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AP Photo/Paul Sakuma

Uber has picked Expedia CEO Dara Khosrowshahi as its next chief executive, as first reported by Recode and confirmed by Axios. A formal announcement could come as early as tomorrow.

Why it matters: Uber is the most highly-valued, pre-IPO tech startup in history — with dozens of venture capital firms (and their investors) having already baked in its success. It also has become one of Silicon Valley's most contentious corporate soap operas, while continuing to generate billions in revenue by having helped revolutionize global transportation.

Backstory: Coming into the weekend, there were two official finalists: Khosrowshahi and General Electric chairman Jeff Immelt. But Immelt got the sense by this morning that he didn't have enough support on the Uber board — despite (or perhaps because of) backing from former Uber CEO Travis Kalanick — and formally withdrew from consideration. That seemed to only leave Khosrowshahi, but multiple sources say that Hewlett-Packard CEO Meg Whitman reemerged as a serious contender, despite also having publicly bailed on the process late last month after her name leaked. In fact, Whitman was still in the mix as of early afternoon on Sunday.

Bio: Khosrowshahi has been CEO of Expedia since 2005, most of which time the travel site was part of IAC/InterActiveCorp (it spun out independently in 2005). Before that he served in other executive roles with IAC, and also spent time as an investment banker with Allen & Co. He currently sits on the boards of Fanatics and The New York Times Co.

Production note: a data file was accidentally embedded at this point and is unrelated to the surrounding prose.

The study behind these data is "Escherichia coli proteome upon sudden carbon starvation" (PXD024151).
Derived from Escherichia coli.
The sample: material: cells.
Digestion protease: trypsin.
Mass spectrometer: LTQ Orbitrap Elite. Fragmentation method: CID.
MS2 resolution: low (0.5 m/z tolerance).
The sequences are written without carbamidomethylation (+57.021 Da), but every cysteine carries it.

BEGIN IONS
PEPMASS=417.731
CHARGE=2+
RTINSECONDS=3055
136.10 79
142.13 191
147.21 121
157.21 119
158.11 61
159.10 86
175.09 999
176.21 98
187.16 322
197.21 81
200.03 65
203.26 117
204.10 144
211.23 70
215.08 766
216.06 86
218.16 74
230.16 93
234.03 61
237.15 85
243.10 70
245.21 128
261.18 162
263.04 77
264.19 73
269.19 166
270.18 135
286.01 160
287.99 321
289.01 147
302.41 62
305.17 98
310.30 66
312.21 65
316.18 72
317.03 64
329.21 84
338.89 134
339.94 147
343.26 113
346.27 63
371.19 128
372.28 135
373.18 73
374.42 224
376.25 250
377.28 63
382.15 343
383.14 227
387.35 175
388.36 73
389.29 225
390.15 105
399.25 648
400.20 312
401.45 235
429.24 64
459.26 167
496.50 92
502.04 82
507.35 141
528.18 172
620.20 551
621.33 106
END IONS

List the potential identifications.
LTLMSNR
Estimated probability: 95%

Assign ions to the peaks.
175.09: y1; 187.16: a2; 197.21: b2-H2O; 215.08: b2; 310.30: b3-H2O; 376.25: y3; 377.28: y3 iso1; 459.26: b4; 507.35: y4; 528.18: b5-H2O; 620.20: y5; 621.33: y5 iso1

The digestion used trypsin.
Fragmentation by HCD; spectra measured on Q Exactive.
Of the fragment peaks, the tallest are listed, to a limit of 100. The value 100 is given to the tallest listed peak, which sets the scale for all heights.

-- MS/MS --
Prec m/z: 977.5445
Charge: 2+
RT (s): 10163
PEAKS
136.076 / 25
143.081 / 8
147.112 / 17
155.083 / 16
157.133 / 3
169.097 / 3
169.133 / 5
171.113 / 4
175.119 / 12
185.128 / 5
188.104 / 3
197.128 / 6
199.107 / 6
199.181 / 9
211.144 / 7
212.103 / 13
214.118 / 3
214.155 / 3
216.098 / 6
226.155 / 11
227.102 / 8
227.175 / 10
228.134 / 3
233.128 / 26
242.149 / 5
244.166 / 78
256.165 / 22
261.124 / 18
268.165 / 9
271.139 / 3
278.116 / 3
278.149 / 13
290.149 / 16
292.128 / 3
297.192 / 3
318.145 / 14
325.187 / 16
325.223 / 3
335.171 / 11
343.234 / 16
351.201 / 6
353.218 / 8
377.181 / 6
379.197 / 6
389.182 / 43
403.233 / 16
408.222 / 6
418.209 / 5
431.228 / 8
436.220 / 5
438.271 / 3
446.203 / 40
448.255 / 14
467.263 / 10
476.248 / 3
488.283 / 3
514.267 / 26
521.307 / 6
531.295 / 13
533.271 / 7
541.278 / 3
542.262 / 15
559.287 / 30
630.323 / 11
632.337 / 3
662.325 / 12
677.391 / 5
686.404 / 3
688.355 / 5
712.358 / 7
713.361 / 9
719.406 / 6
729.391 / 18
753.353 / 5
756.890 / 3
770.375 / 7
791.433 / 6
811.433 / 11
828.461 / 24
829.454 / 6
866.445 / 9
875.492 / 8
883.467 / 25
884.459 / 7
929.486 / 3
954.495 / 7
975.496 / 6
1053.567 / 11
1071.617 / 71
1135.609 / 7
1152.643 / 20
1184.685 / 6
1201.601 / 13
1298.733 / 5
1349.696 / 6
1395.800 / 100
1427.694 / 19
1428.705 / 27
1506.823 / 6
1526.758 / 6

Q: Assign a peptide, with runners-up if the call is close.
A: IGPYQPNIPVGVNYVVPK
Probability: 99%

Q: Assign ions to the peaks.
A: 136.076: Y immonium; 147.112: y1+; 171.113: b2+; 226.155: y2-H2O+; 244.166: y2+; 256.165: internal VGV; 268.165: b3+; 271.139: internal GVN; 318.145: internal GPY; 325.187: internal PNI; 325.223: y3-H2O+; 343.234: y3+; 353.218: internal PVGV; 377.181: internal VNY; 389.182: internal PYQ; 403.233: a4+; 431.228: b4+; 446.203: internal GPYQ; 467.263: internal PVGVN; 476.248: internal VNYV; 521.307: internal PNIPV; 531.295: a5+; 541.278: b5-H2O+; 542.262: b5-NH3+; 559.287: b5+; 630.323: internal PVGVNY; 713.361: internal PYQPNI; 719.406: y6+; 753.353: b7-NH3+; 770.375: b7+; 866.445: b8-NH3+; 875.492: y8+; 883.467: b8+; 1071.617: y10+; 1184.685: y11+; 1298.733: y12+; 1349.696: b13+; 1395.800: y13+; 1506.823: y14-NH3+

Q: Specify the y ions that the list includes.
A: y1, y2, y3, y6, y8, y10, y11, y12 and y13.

Fun fact: Expedia was founded and initially led by Rich Barton, who once was a partner with Benchmark Capital — the VC firm that is Uber's largest outside shareholder, and the one suing Kalanick for fraud.

What's next? Uber is still missing a slew of senior positions, including chief financial officer, chief operating officer and global head of operations. It also needs to name an independent board chair, per an accepted recommendation of Eric Holder's recent report into sexual harassment and other negative aspects of Uber's corporate culture.

The story has been updated with the correct date Expedia was spun off.

Go deeper

Updated 31 mins ago - Politics & Policy

Here come Earmarks 2.0

DeLauro at a hearing in May 2020. Photo: Alex Wong/Getty Images

The House Appropriations Committee is preparing to restore a limited version of earmarks, which give lawmakers power to direct spending to their districts to pay for special projects.

Why it matters: A series of scandals involving members in both parties prompted a moratorium on earmarks in 2011. But Democrats argue it's worth the risk to bring them back because earmarks would increase their leverage to pass critical legislation with a narrow majority, especially infrastructure and spending bills.

Ben Geman, author of Generate
1 hour ago - Energy & Environment

UN says Paris carbon-cutting plans fall far short

Illustration: Sarah Grillo/Axios

Nations' formal emissions-cutting pledges are collectively way too weak to put the world on track to meet the Paris climate deal's temperature-limiting target, a United Nations tally shows.

Driving the news: This morning the UN released an analysis of the most recent nationally determined contributions (NDCs) — that is, countries' medium-term emissions targets submitted under the 2015 pact.

Biden condemns Russian aggression on 7th anniversary of Crimea annexation

Putin giving a speech in Sevastapol, Crimea, in 2020. Photo: Mikhail Svetlov/Getty Images

President Biden reaffirmed U.S. support for the people of Ukraine and vowed to hold Russia accountable for its aggression in a statement on Friday, the 7th anniversary of Russia's 2014 invasion of Crimea.

Why it matters: The statement reflects the aggressive approach Biden is taking to Russia, which he classified on the campaign trail as an "opponent" and "the biggest threat" to U.S. security and alliances.